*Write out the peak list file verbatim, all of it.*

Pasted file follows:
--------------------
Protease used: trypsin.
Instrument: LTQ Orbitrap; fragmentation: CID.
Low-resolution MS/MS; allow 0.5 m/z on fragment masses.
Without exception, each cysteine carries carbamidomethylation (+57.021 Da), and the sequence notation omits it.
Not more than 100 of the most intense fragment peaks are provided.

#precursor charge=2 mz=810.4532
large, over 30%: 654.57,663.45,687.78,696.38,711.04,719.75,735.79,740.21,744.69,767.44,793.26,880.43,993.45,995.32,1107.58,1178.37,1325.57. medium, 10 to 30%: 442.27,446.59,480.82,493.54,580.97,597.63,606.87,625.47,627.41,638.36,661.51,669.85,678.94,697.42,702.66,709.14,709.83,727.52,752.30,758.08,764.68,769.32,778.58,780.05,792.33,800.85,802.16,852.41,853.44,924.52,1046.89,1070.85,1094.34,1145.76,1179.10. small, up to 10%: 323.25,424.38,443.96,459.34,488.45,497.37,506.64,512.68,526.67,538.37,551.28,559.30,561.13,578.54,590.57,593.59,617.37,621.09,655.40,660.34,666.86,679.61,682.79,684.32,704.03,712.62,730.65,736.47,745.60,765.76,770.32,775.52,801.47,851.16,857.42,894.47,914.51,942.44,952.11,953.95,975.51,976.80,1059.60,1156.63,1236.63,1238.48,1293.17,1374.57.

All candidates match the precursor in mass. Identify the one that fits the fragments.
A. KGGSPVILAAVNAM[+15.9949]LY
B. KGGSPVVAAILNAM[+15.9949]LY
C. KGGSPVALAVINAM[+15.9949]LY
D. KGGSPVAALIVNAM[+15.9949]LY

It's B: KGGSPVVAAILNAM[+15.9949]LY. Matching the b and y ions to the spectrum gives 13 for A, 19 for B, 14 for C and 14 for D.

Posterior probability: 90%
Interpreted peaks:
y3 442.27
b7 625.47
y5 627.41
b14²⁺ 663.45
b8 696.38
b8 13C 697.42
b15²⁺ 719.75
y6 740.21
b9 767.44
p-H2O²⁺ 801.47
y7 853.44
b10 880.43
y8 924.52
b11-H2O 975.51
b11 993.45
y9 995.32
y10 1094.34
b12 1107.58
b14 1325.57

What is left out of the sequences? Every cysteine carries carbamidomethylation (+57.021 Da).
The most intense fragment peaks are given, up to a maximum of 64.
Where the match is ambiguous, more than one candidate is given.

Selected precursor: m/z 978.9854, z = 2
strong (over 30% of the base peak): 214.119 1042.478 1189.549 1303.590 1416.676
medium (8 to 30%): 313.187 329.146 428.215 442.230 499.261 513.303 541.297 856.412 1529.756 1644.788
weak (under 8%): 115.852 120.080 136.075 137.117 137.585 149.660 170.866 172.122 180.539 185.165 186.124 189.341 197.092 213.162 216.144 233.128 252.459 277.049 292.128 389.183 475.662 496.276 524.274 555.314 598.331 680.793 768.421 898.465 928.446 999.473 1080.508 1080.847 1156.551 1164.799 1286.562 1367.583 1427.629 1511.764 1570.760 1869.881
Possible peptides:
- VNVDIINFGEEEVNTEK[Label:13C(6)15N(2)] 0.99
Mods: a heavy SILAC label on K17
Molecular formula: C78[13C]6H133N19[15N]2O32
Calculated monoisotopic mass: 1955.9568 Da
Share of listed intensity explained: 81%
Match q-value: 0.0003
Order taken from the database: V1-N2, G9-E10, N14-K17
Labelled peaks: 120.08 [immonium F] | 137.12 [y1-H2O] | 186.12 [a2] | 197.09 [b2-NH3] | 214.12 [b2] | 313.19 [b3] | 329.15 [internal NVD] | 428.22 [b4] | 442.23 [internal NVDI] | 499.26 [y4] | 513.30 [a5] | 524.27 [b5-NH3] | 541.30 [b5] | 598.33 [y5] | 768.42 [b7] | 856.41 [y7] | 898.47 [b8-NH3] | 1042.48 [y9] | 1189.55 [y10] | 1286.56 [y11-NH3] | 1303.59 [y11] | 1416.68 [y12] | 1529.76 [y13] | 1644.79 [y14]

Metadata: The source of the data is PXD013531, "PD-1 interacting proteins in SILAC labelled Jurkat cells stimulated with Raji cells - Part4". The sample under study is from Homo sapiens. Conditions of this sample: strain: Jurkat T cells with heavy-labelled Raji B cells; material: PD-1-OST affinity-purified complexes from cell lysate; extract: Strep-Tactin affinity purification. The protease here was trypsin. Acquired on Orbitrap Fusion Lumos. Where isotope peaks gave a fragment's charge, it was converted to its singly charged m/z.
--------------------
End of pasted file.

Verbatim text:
Protease used: trypsin.
Instrument: LTQ Orbitrap; fragmentation: CID.
Low-resolution MS/MS; allow 0.5 m/z on fragment masses.
Without exception, each cysteine carries carbamidomethylation (+57.021 Da), and the sequence notation omits it.
Not more than 100 of the most intense fragment peaks are provided.

#precursor charge=2 mz=810.4532
large, over 30%: 654.57,663.45,687.78,696.38,711.04,719.75,735.79,740.21,744.69,767.44,793.26,880.43,993.45,995.32,1107.58,1178.37,1325.57. medium, 10 to 30%: 442.27,446.59,480.82,493.54,580.97,597.63,606.87,625.47,627.41,638.36,661.51,669.85,678.94,697.42,702.66,709.14,709.83,727.52,752.30,758.08,764.68,769.32,778.58,780.05,792.33,800.85,802.16,852.41,853.44,924.52,1046.89,1070.85,1094.34,1145.76,1179.10. small, up to 10%: 323.25,424.38,443.96,459.34,488.45,497.37,506.64,512.68,526.67,538.37,551.28,559.30,561.13,578.54,590.57,593.59,617.37,621.09,655.40,660.34,666.86,679.61,682.79,684.32,704.03,712.62,730.65,736.47,745.60,765.76,770.32,775.52,801.47,851.16,857.42,894.47,914.51,942.44,952.11,953.95,975.51,976.80,1059.60,1156.63,1236.63,1238.48,1293.17,1374.57.

All candidates match the precursor in mass. Identify the one that fits the fragments.
A. KGGSPVILAAVNAM[+15.9949]LY
B. KGGSPVVAAILNAM[+15.9949]LY
C. KGGSPVALAVINAM[+15.9949]LY
D. KGGSPVAALIVNAM[+15.9949]LY

It's B: KGGSPVVAAILNAM[+15.9949]LY. Matching the b and y ions to the spectrum gives 13 for A, 19 for B, 14 for C and 14 for D.

Posterior probability: 90%
Interpreted peaks:
y3 442.27
b7 625.47
y5 627.41
b14²⁺ 663.45
b8 696.38
b8 13C 697.42
b15²⁺ 719.75
y6 740.21
b9 767.44
p-H2O²⁺ 801.47
y7 853.44
b10 880.43
y8 924.52
b11-H2O 975.51
b11 993.45
y9 995.32
y10 1094.34
b12 1107.58
b14 1325.57

What is left out of the sequences? Every cysteine carries carbamidomethylation (+57.021 Da).
The most intense fragment peaks are given, up to a maximum of 64.
Where the match is ambiguous, more than one candidate is given.

Selected precursor: m/z 978.9854, z = 2
strong (over 30% of the base peak): 214.119 1042.478 1189.549 1303.590 1416.676
medium (8 to 30%): 313.187 329.146 428.215 442.230 499.261 513.303 541.297 856.412 1529.756 1644.788
weak (under 8%): 115.852 120.080 136.075 137.117 137.585 149.660 170.866 172.122 180.539 185.165 186.124 189.341 197.092 213.162 216.144 233.128 252.459 277.049 292.128 389.183 475.662 496.276 524.274 555.314 598.331 680.793 768.421 898.465 928.446 999.473 1080.508 1080.847 1156.551 1164.799 1286.562 1367.583 1427.629 1511.764 1570.760 1869.881
Possible peptides:
- VNVDIINFGEEEVNTEK[Label:13C(6)15N(2)] 0.99
Mods: a heavy SILAC label on K17
Molecular formula: C78[13C]6H133N19[15N]2O32
Calculated monoisotopic mass: 1955.9568 Da
Share of listed intensity explained: 81%
Match q-value: 0.0003
Order taken from the database: V1-N2, G9-E10, N14-K17
Labelled peaks: 120.08 [immonium F] | 137.12 [y1-H2O] | 186.12 [a2] | 197.09 [b2-NH3] | 214.12 [b2] | 313.19 [b3] | 329.15 [internal NVD] | 428.22 [b4] | 442.23 [internal NVDI] | 499.26 [y4] | 513.30 [a5] | 524.27 [b5-NH3] | 541.30 [b5] | 598.33 [y5] | 768.42 [b7] | 856.41 [y7] | 898.47 [b8-NH3] | 1042.48 [y9] | 1189.55 [y10] | 1286.56 [y11-NH3] | 1303.59 [y11] | 1416.68 [y12] | 1529.76 [y13] | 1644.79 [y14]

Metadata: The source of the data is PXD013531, "PD-1 interacting proteins in SILAC labelled Jurkat cells stimulated with Raji cells - Part4". The sample under study is from Homo sapiens. Conditions of this sample: strain: Jurkat T cells with heavy-labelled Raji B cells; material: PD-1-OST affinity-purified complexes from cell lysate; extract: Strep-Tactin affinity purification. The protease here was trypsin. Acquired on Orbitrap Fusion Lumos. Where isotope peaks gave a fragment's charge, it was converted to its singly charged m/z.